13 - 15 Months

How to create a sleep-inducing bedtime routine for your toddler

The bedtime routine is one of the most time-honored traditions of early childhood. But it wasn’t until 2009 that researchers confirmed that following a predictable pattern of steps before bed helps toddlers fall asleep more quickly and wake up less often.

A bedtime routine is important because it sets the tone for sleep, explains Lauren Lappen, Lovevery’s certified sleep consultant. “Predictable patterns help children feel secure,” she adds. “They understand a sequence of events, and it helps them relax.”

5 elements of an ideal bedtime routine

  • Aim for about 30 minutes. Your toddler’s brain and body need quiet time to ease into sleep. A bedtime routine of about 30 minutes keeps them on task and gets them to bed before they get overtired. When the routine lasts too long, it’s easy to get off track, or your toddler may get cranky and resist going to bed.
  • Keep it consistent. Toddlers thrive on predictable routines. Try to follow the same steps in the same order each time, even when you’re traveling. Aim for about five at night—for example, put on pajamas, brush teeth, read a book, get into a sleep sack, and sing a bedtime song. For naps, you can make the routine a little shorter by skipping the pajamas and teeth brushing, for example.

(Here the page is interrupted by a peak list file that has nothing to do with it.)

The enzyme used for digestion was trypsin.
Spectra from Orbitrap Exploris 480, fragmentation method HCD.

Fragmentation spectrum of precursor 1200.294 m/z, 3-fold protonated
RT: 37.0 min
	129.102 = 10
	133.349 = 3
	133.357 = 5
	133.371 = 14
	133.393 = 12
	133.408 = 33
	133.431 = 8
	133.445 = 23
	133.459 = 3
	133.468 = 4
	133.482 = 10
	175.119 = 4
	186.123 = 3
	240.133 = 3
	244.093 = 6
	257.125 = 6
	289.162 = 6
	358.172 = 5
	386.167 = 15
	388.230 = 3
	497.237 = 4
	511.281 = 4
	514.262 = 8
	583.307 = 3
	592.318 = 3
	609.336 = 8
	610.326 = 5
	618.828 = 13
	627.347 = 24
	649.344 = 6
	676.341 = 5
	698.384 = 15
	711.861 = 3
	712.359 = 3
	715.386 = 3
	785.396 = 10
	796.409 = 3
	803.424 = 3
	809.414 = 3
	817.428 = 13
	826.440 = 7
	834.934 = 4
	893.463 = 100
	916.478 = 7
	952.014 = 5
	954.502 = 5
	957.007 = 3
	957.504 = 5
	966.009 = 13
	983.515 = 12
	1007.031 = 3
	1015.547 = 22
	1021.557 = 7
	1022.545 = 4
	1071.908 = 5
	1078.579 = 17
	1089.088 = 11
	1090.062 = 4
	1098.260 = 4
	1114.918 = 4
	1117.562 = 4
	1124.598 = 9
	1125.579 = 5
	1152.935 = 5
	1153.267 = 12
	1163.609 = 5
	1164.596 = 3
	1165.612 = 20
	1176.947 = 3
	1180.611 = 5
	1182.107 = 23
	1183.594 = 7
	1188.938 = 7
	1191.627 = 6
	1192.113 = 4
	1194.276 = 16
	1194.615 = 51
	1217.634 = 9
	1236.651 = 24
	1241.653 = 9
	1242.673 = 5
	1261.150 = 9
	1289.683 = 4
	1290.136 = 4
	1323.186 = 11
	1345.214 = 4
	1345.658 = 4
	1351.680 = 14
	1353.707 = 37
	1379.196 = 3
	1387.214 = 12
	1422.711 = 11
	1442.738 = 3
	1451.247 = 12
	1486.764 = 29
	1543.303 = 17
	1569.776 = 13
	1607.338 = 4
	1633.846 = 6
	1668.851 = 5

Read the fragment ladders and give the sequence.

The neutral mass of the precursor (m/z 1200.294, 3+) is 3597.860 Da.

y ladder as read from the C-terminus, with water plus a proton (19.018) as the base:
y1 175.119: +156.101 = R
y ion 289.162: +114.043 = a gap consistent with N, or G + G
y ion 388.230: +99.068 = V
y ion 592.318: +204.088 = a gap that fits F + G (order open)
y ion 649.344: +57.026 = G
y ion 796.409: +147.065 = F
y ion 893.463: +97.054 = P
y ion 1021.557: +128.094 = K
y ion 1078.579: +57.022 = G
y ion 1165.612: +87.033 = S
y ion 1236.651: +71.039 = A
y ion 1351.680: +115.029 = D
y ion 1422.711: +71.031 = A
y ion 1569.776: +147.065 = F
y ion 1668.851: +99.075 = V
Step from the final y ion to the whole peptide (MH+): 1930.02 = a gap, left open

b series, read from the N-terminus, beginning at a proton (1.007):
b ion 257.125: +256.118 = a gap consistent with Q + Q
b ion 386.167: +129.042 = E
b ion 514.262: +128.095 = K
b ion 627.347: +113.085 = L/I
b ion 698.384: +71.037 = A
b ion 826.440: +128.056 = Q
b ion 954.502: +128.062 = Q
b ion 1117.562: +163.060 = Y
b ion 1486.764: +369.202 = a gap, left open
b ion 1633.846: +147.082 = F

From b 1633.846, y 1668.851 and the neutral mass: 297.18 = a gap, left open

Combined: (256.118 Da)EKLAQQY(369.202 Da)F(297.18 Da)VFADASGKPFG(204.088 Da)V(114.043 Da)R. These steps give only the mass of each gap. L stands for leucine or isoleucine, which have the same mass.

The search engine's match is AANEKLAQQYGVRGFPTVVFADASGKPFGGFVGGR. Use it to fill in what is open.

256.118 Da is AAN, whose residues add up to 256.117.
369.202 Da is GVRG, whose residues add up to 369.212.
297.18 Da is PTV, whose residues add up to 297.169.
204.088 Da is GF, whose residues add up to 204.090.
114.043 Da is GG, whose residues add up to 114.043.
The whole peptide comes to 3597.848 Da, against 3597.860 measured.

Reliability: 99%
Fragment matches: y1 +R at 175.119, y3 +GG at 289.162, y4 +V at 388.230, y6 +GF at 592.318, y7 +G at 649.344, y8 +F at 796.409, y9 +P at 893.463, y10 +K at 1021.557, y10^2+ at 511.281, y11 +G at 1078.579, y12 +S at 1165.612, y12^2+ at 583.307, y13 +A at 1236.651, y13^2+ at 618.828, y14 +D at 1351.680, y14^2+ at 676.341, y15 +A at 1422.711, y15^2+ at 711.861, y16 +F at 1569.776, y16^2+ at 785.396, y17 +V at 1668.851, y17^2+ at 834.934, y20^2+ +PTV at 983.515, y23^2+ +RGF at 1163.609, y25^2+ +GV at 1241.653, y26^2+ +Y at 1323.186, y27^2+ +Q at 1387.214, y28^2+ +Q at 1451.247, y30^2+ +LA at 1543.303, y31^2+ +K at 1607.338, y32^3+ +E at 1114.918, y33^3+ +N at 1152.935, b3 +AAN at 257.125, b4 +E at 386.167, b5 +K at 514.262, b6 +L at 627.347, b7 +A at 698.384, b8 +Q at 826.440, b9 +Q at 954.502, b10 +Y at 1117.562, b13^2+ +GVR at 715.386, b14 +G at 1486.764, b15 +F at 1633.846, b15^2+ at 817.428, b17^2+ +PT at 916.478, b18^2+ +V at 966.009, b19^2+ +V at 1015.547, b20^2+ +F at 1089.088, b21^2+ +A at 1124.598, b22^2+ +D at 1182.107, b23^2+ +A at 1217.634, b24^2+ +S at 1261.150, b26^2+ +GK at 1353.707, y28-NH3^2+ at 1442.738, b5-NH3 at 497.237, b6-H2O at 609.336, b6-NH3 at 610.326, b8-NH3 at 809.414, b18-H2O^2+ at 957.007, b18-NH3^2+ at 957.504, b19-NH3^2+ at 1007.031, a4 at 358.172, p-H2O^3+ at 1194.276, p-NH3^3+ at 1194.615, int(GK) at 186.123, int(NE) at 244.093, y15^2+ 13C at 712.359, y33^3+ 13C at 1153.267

• Help your toddler relax. Your toddler needs time to unwind from their day, just like you. Avoid frolic play or anything that gets them excited. Instead, keep it calm and quiet, so their body can get ready for sleep.
  • Stay focused on them. Research shows that children fall asleep more quickly when they receive calm, patient, attentive care at bedtime. Feeling seen and connected to a parent or caregiver before bed helps them feel more calm and secure. Bedtime protests are often about looking for attention, so try to keep all of your focus on them.
  • Include a book or two. When reading is part of the bedtime routine, toddlers sleep on average 26 minutes longer, according to one study. Lappen recommends having a small selection of books and letting your child pick one or two. This is a great opportunity for them to voice their opinion. It’s okay if they choose the same books every night. Young children find comfort in predictability, so reading a familiar story can be calming, particularly right before bed.

Learn more about the research

Mindell J.A.; Telofski L.S.; Wiegand B.; Kurtz E.S. (2009). A nightly bedtime routine: impact on sleep in young children and maternal mood. Sleep, 32(5), 599–606.

Mindell, J. A., Meltzer, L. J., Carskadon, M. A., & Chervin, R. D. (2009). Developmental aspects of sleep hygiene: findings from the 2004 National Sleep Foundation Sleep in America Poll. Sleep Medicine, 10(7), 771-779.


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Posted in: 13 - 15 Months, 16 - 18 Months, 19 - 21 Months, Feeding & Sleeping, Sleeping, Cognitive Development, Sleeping, Lovevery App, Parenting, Child Development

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